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I have a database class, which is used to make select, update, delete MySQL queries.

Now, I want to create a MySQL query inside another class, but if I define $db = new DB(); in index.php, I can't use the $db var in another class. Do I have to define the variable $db over and over again, if I want to make a query? Or is there a way to make the $db var with an object global var?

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7 Answers 7

The cleanest approach would be to aggregate the database class where needed by injecting it. All other approaches, like using the global keyword or using static methods, let alone a Singleton, is introducing tight coupling between your classes and the global scope which makes the application harder to test and maintain. Just do

// index.php
$db  = new DBClass;               // create your DB instance
$foo = new SomeClassUsingDb($db); // inject to using class

and

class SomeClassUsingDb
{
    protected $db;
    public function __construct($db)
    {
        $this->db = $db;
    }
}

Use Constructor Injection if the dependency is required to create a valid state for the instance. If the dependency is optional or needs to be interchangeable at runtime, use Setter Injection, e.g.

class SomeClassUsingDb
{
    protected $db;
    public function setDb($db)
    {
        $this->db = $db;
    }
}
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And how exactly do I use the $db var than? $this->db->select(); ? –  Mike Oct 2 '10 at 20:46
    
@Mike yes, exactly like this. Or through a getter (if you wrote one) –  Gordon Oct 3 '10 at 15:57

You probably want a singleton. This gives you a way to get an instance of DB anywhere in the code. Then anywhere you want to do a query, first do $db = DB::getInstance();.

An alternative is dependency injection, which passes a DB instance to all classes which need one.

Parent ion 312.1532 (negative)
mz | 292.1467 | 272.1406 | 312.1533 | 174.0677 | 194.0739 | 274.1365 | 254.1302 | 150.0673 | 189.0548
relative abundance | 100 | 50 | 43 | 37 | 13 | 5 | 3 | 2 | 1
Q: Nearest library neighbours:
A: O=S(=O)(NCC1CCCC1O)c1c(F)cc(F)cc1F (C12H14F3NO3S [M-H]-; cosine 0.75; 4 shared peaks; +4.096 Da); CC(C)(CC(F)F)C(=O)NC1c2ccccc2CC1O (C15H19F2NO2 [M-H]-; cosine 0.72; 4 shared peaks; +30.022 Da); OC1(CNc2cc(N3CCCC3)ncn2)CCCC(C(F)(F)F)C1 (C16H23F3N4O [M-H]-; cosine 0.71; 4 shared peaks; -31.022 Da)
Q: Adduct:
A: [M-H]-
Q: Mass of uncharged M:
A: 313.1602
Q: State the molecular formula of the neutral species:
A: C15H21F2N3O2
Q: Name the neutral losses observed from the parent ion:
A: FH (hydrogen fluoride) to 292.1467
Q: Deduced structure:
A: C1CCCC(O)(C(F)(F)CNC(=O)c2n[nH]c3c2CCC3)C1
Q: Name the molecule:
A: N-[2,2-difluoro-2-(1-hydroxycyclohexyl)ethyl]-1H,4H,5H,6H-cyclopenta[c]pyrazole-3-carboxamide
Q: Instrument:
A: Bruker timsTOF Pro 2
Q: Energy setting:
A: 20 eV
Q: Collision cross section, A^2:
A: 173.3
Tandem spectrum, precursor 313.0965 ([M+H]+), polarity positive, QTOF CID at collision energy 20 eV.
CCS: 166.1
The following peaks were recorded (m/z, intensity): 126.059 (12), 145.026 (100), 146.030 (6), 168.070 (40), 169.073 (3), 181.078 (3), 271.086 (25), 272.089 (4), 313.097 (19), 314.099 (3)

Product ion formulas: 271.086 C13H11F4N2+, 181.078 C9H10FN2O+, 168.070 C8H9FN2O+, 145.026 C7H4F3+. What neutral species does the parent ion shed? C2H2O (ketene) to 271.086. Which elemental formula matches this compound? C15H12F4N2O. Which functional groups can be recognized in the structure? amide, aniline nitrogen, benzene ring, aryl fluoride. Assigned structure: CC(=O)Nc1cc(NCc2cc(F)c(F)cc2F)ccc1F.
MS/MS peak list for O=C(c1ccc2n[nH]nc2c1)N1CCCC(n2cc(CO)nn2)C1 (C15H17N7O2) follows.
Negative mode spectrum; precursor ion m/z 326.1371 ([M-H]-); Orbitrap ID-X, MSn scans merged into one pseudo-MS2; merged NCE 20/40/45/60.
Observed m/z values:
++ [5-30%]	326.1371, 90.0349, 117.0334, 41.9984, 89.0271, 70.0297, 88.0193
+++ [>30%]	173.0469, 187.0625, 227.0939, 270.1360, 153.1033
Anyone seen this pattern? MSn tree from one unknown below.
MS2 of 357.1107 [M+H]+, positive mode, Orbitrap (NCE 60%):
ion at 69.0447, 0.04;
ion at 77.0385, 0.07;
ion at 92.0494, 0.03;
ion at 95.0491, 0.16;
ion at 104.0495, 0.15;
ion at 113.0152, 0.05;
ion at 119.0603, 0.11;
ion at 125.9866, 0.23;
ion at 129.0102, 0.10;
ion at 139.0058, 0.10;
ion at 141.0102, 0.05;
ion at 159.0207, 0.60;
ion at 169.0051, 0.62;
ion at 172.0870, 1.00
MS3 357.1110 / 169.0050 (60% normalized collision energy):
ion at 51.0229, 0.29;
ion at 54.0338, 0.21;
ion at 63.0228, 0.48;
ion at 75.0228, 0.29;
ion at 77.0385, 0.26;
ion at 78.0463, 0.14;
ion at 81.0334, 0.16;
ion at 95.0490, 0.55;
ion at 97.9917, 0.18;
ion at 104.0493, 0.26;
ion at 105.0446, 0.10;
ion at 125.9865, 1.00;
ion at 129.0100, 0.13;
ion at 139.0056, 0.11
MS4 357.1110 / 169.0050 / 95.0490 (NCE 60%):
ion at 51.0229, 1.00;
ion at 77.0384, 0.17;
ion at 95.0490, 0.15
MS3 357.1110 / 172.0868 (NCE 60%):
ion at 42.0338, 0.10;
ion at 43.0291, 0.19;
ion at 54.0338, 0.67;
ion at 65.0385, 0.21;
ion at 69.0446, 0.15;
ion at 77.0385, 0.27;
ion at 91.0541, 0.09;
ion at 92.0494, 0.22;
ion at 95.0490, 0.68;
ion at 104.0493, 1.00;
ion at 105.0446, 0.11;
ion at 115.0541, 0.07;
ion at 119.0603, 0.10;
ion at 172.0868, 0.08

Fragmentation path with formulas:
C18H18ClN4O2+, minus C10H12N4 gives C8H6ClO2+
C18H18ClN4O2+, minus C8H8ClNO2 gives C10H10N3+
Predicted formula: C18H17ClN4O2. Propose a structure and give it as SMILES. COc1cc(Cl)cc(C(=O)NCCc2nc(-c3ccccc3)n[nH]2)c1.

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An example for the singleton pattern in php can be found here: weberdev.com/get_example-4002.html –  Zilverdistel Sep 29 '10 at 9:03
    
To make an object globally available you only need a static method to instantiate it. It does not have to be Singleton. Both is smelly, so Dependency Injection is the way to go. –  Gordon Sep 29 '10 at 9:09

You might define it as global in your index.php file, and in the class constructor also put $this->db &= $GLOBALS['db'];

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Use the magic function __autoload().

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First make your database class a singleton. And then in your new class you can do something like:

class myNewClass{
  private $_db;

  public function  __construct(){
     $this->_db = DB::getInstance();
  }
}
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Define it on a class (separate PHP file). Then require it for every PHP file the var is needed in.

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In your index.php file use

require_once('path_to_file_with_class.php');

You may also use include_once, which will give you a warning instead of an error if the 'path_to_file_with_class.php' file is not available.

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